“Why vote? It only encourages them!” is a phrase that has been heard by more than one party canvasser on the door.
Putting aside arguments of civic duty, the fight of the chartists and the suffragettes, how does voting actually change things?
The last two years would suggest it changes them a lot.
In 2015, we were members of the most successful trade union ever seen, having kept a continent that had previously been divided by war at relative peace since its creation, and stabilising countries newly freed from communism into democracies with healthy economic growth.
Now, we’re leaving, and in two years will no longer be in the EU.
In 2015, all five- to seven-year-olds received a free school meal, establishing healthier eating that will see them less likely to suffer from obesity when they are older, type 2 diabetes, premature death. This is estimated to save the NHS billions in future care costs.
Soon, this will be taken away.
In 2015, Britain generated 20 per cent of its electricity from renewable sources, having doubled renewable energy production in just four years, and setting the UK on course to have zero carbon emissions by 2050.
Now, renewable electricity subsidies have been slashed, and we’re still only at 20 per cent.
Closer to home, here in Bristol, we have seen how your vote can make a difference. The new mayor has set his priorities to build more social housing but at the same time has closed housing offices, planning a mass closure of libraries and is going to cut all funding to parks.
So your vote does make a difference – sometimes not the difference you wanted. But for it to make a difference, it is essential you know what you are voting for, because – surprisingly – the candidates do not always tell you what is in their manifesto, what action your vote will endorse.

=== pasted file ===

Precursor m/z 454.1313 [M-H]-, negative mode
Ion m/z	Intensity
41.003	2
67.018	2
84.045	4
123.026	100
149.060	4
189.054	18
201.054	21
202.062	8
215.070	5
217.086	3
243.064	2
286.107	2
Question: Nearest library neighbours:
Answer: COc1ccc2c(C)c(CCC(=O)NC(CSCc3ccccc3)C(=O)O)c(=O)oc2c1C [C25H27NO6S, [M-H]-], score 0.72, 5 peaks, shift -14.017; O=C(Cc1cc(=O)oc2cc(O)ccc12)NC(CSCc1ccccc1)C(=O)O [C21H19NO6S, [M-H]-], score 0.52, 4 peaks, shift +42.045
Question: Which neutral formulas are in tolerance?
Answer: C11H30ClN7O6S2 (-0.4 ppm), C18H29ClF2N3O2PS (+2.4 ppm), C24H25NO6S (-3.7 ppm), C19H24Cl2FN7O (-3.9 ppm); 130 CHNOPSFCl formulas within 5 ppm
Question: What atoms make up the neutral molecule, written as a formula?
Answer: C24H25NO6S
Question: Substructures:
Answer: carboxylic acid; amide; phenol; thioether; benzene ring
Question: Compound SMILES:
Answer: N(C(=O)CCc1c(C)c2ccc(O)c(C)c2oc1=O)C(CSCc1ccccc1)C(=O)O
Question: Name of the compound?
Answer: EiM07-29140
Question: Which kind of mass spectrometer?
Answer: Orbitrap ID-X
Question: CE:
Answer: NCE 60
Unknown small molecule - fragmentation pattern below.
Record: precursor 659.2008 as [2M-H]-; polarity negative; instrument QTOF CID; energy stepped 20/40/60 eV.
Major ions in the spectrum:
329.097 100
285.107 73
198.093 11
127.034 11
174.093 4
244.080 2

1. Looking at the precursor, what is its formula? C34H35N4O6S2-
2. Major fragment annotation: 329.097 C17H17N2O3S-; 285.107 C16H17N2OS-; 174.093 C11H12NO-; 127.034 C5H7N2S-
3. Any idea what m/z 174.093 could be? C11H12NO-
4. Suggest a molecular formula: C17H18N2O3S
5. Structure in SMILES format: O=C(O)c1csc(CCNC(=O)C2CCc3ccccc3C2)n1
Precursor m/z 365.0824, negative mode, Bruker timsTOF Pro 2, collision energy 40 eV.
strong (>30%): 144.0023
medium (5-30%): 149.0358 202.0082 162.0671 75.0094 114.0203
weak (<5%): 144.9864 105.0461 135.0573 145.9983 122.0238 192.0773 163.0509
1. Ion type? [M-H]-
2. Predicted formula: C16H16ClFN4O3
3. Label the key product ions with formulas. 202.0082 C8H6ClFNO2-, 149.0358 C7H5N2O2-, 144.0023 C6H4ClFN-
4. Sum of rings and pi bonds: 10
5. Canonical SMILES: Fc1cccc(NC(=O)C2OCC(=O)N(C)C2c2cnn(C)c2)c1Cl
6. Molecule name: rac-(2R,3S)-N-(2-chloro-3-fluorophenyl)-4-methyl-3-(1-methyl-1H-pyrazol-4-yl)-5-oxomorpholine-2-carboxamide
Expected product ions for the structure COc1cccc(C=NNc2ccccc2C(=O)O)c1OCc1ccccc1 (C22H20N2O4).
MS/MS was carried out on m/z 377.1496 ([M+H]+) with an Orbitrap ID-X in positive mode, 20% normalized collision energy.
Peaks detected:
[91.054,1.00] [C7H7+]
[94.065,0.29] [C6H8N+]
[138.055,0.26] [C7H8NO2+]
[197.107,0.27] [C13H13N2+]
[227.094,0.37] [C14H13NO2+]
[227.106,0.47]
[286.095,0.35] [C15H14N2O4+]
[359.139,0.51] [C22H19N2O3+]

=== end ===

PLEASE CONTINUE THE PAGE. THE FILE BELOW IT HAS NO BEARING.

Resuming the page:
For example, if you voted to ‘remain’ in the EU Referendum, and wished to at least continue Britain’s membership of the single market; if you think that the benefit cuts put through by the Conservative Government were excessive and should be reversed; if you think that our NHS needs additional funds and that to raise £6 billion a year funding we should put 1p on income tax, you might believe these to be Labour manifesto points.
But you would be wrong. Labour in fact oppose the three policy positions above. So I call on you to make yourself aware of what you are actually voting for, by reading through the manifestos of the Conservatives, Greens, Labour and Liberal Democrats: the four parties standing in each of Bristol’s parliamentary seats.
Here is your chance to read what you are voting for and understand how your vote will be used to implement changes to your life and that of your community. Vote, but also know what you are voting for.
Tim Kent is a Liberal Democrat councillor for Hengrove and Whitchurch Park.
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